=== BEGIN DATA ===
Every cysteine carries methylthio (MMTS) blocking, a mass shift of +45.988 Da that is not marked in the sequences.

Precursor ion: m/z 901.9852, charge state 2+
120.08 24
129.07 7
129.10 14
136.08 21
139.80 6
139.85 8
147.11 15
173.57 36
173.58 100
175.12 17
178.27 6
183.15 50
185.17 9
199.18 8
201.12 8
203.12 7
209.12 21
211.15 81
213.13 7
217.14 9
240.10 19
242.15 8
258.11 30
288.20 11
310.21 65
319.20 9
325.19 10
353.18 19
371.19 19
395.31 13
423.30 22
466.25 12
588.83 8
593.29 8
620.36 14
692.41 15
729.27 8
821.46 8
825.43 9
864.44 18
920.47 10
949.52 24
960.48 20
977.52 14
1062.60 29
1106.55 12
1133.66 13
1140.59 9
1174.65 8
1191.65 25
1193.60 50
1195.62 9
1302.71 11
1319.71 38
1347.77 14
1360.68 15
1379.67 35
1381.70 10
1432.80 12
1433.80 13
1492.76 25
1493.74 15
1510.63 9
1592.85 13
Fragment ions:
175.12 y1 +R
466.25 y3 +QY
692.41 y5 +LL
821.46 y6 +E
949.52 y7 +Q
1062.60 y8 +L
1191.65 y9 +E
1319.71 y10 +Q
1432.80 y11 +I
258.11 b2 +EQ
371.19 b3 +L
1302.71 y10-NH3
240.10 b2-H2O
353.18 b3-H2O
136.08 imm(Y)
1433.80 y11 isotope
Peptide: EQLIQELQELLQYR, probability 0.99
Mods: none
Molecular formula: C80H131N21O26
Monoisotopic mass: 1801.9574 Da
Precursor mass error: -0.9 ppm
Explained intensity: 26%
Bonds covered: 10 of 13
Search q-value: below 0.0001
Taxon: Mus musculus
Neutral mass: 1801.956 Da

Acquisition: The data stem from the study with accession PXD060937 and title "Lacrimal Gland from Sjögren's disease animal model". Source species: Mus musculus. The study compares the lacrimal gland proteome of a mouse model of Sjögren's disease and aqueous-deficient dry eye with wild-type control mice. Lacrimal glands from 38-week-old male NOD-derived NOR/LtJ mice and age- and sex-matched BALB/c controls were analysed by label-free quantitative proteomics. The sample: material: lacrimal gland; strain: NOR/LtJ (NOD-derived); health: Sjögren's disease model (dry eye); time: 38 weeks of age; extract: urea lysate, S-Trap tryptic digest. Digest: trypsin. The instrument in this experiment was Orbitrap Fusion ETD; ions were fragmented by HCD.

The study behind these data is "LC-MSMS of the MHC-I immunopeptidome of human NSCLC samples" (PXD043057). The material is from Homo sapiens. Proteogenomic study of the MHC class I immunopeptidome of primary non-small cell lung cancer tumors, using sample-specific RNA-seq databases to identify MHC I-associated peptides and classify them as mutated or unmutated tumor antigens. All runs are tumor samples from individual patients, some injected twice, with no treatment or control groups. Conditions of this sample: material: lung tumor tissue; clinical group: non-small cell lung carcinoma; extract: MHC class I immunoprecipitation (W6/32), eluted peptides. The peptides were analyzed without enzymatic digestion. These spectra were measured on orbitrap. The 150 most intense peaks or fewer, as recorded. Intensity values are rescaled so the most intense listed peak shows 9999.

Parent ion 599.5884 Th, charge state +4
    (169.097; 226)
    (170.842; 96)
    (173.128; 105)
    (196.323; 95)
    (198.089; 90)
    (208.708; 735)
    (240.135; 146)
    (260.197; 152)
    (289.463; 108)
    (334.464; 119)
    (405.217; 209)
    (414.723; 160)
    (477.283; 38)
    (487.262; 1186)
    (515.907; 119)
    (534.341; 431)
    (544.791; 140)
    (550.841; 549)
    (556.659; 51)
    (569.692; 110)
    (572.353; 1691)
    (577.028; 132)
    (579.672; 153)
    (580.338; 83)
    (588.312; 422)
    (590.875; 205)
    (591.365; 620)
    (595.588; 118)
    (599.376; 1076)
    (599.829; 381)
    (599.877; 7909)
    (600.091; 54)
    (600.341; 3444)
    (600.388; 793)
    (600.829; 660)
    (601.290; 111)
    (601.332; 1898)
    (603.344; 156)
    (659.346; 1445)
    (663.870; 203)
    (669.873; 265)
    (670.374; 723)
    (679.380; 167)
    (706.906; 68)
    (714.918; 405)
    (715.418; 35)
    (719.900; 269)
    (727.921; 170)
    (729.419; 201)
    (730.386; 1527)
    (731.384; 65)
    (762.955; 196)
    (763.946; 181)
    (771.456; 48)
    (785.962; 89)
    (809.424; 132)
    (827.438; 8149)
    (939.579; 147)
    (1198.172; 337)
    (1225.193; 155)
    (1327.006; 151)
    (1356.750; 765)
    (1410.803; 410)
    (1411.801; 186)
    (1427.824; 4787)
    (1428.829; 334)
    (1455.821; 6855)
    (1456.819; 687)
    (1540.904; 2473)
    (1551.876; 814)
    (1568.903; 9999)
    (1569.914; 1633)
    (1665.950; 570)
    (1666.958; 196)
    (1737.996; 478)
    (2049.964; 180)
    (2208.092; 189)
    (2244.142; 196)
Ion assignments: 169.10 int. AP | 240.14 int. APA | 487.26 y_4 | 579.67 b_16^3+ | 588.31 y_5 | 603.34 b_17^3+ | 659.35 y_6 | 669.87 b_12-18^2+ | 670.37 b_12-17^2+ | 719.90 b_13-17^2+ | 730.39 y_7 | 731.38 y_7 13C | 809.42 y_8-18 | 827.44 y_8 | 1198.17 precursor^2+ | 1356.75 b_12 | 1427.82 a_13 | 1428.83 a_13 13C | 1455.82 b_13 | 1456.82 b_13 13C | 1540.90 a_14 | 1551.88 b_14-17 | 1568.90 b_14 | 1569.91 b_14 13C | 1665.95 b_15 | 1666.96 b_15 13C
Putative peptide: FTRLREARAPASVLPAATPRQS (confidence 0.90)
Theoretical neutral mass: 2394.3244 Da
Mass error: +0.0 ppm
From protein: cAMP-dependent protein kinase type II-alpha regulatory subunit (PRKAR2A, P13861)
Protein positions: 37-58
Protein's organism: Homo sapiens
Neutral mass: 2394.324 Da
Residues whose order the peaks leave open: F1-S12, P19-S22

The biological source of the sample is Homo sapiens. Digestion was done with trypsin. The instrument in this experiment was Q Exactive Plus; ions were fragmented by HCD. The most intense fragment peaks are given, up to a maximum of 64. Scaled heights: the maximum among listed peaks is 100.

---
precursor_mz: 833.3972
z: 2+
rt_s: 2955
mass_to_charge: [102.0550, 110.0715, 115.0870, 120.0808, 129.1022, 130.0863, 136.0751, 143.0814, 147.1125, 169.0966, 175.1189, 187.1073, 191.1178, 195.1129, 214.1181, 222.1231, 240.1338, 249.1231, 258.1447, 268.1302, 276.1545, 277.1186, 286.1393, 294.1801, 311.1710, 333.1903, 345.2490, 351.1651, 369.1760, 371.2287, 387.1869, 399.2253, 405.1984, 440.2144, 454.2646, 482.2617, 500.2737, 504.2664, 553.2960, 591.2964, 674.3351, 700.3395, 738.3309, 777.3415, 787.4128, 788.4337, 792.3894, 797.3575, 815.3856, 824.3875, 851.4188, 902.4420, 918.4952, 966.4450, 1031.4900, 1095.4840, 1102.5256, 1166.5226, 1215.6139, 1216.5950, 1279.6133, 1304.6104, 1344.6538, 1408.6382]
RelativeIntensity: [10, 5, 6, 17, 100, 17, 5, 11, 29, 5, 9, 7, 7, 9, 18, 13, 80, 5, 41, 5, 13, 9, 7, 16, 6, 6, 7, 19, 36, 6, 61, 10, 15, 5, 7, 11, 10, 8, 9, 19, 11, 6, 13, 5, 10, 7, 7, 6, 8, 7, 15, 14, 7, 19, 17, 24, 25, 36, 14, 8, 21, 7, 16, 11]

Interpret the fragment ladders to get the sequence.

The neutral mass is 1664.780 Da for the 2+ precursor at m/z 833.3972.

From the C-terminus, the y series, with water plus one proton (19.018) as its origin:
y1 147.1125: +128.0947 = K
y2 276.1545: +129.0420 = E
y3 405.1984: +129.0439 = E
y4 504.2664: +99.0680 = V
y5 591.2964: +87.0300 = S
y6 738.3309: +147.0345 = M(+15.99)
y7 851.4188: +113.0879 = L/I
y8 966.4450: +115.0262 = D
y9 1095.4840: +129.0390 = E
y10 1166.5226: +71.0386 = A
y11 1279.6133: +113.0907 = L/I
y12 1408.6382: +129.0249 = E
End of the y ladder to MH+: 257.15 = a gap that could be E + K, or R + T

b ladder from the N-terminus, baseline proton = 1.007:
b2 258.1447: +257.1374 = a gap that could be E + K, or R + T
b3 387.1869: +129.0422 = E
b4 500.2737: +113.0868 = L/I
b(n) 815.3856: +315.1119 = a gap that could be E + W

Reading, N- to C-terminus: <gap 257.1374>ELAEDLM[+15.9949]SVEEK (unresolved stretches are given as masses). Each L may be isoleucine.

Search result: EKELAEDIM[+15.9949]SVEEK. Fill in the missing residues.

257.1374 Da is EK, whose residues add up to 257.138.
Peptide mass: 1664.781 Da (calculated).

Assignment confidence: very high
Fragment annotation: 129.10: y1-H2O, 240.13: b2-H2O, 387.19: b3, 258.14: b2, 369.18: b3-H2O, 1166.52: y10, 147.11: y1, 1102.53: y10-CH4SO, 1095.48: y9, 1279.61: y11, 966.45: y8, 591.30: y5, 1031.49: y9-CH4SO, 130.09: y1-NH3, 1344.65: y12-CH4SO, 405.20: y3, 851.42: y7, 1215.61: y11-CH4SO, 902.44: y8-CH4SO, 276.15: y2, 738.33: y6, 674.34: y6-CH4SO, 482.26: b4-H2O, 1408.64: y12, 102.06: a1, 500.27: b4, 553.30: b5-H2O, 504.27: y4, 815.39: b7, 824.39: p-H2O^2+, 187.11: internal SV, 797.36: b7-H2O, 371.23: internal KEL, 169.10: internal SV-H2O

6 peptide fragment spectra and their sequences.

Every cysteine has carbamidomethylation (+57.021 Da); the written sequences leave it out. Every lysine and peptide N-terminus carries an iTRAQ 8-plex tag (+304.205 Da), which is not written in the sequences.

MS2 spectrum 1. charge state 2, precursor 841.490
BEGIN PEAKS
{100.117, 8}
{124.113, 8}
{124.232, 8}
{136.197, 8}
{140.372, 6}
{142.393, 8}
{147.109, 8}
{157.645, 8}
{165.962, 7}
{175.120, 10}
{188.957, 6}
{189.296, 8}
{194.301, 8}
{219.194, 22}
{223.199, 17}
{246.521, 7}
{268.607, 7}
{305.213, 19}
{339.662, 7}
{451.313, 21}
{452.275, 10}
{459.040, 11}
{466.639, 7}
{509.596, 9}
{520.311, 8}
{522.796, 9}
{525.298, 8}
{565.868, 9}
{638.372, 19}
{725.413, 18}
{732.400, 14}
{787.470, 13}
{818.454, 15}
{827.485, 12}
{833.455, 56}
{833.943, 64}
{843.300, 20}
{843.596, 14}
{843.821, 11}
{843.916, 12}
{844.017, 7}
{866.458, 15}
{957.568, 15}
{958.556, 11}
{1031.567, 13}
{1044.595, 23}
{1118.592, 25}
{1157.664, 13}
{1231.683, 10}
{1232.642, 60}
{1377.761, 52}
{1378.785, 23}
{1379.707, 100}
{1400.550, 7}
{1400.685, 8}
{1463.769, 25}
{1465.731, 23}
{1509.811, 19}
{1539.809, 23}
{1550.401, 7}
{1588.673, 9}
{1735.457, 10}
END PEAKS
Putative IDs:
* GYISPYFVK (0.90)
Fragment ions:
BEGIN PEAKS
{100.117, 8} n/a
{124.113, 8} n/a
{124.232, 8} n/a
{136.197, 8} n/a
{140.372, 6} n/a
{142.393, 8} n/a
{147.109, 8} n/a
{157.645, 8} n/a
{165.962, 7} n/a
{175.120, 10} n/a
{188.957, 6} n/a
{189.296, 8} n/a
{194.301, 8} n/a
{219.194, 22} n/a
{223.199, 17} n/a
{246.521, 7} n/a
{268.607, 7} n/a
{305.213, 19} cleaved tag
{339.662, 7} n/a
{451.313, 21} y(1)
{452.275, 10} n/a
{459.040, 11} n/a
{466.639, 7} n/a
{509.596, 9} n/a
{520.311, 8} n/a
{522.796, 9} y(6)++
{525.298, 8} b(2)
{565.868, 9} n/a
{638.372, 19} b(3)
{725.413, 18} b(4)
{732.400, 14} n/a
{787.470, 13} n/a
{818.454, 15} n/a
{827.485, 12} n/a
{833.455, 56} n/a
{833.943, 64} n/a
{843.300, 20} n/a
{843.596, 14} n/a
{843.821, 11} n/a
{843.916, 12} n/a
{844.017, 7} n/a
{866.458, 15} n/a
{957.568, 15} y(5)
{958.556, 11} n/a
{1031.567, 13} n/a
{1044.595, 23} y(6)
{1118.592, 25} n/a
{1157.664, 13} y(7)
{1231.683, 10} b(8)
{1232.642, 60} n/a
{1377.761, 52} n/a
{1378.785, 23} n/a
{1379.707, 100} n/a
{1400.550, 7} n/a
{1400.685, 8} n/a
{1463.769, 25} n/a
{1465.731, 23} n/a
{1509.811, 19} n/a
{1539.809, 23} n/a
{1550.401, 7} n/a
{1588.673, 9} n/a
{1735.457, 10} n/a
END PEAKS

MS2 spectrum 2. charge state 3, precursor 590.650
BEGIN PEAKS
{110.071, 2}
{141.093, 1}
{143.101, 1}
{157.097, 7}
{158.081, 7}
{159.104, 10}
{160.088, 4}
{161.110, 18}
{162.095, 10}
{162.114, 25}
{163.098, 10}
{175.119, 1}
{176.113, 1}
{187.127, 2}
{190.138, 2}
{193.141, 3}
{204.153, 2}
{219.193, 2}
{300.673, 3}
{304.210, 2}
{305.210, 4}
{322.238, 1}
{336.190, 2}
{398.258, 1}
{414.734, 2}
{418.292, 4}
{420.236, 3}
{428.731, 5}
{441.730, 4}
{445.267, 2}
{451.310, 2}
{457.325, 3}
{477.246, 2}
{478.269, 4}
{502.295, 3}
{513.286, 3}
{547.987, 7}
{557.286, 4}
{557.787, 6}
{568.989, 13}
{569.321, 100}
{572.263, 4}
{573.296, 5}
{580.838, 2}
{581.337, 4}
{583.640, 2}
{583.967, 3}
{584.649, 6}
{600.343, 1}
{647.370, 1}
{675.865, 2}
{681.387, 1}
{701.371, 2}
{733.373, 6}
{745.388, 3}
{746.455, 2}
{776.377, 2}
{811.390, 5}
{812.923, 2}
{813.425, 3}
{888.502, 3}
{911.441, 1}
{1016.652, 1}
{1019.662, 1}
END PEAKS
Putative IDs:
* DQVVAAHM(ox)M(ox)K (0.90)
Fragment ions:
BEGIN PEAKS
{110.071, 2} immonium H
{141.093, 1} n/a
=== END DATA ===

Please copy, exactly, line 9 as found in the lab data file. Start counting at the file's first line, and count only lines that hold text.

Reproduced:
147.11 15